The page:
Drive Me Home Image

Drive Me Home

By Andrew Emerson | February 20, 2020

Its interest in LGBT-related themes aside, Drive Me Home also turns Antonio and Agostino’s relationship into an allegory about globalization. Catania associates the initial frostiness between Antonio and Agostino with a hyper-modernized and urbanized society in which people lack any definite sense of purpose or identity. Antonio and Agostino’s more intimate moments, meanwhile, are associated with Sicily, which is depicted as a remote rural paradise where human connection is prized over economic and technological progress.

It would be unfair to say that Drive Me Home is a bad film. The film mostly makes for a pleasant watch, and even though it hews to many tropes of the road trip genre, it has enough narrative twists that it’s never completely predictable. Moreover, Catania deserves some kind of praise for his sincere interest in issues like globalization and sexuality. That sincerity is enough that the movie may even leave you somewhat touched.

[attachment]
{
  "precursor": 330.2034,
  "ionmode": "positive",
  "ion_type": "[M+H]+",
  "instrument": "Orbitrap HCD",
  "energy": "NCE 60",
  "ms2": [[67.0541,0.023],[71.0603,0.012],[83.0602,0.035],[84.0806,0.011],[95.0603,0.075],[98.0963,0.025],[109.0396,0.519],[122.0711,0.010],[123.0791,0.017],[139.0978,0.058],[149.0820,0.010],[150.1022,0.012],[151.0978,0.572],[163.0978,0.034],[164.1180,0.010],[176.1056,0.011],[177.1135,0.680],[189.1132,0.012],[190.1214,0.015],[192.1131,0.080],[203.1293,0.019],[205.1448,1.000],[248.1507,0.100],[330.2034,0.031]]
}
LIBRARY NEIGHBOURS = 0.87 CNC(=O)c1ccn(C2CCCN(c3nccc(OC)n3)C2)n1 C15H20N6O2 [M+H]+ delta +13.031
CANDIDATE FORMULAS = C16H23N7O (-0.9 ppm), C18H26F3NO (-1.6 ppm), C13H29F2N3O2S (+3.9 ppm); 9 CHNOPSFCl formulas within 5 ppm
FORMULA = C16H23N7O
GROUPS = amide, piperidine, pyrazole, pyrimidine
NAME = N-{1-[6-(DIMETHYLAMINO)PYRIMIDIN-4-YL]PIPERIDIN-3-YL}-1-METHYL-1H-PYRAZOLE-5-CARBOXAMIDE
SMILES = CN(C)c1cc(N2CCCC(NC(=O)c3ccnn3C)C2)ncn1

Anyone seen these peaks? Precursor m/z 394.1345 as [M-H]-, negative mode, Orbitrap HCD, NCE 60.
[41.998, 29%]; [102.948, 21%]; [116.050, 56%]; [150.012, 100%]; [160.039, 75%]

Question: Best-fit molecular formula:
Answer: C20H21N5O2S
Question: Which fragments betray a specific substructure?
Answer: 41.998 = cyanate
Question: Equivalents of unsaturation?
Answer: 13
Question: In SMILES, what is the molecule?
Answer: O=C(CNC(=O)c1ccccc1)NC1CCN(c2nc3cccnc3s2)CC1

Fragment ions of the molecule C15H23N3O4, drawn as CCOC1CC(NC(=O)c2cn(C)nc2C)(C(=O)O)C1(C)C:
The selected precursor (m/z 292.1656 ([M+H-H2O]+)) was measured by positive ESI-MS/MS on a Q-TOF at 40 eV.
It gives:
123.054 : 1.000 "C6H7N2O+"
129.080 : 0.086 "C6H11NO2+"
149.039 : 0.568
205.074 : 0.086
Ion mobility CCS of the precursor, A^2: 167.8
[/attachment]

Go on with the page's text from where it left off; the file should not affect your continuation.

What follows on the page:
“…sincere interest in issues like globalization and sexuality.”

Ultimately, however, this is a film that you’ll forget about instantly. The main reason why Drive Me Home won’t last longer in your memory than its credits is that the film often feels rather superficial. For all his earnestness, Catania frequently falls back on what you could call “arthouse film clichés” – masculine men who can’t express emotions, impersonal urban zones with overcast skies, and so on. Far from interrogating or fleshing out these clichés, Catania accepts them at face value, and even as you appreciate his sincerity, you’ll likely find his direction to be somewhat obvious.

Normally, I’d say something here about how the actors redeem or save the film. But in this case, that doesn’t quite hold true. Marchioni and D’Amore press all the right buttons, to be sure. They act emotionally repressed for most of the film, launch into angry monologues when the narrative demands it, and eventually reveal vulnerability during their characters’ final reconciliation. But there’s nothing in their acting that surprises you. Their performances are good but uninspired. That description could just as easily apply to Drive Me Home as a whole.

Drive Me Home (2019)

Directed: Simone Catania

Written: Simone Catania, Fabio Natale

Starring: Marco D’Amore, Vinicio Marchioni, etc.

Movie score: 4/10

Drive Me Home Image

"…Ultimately, however, this is a film that you’ll forget about almost instantly."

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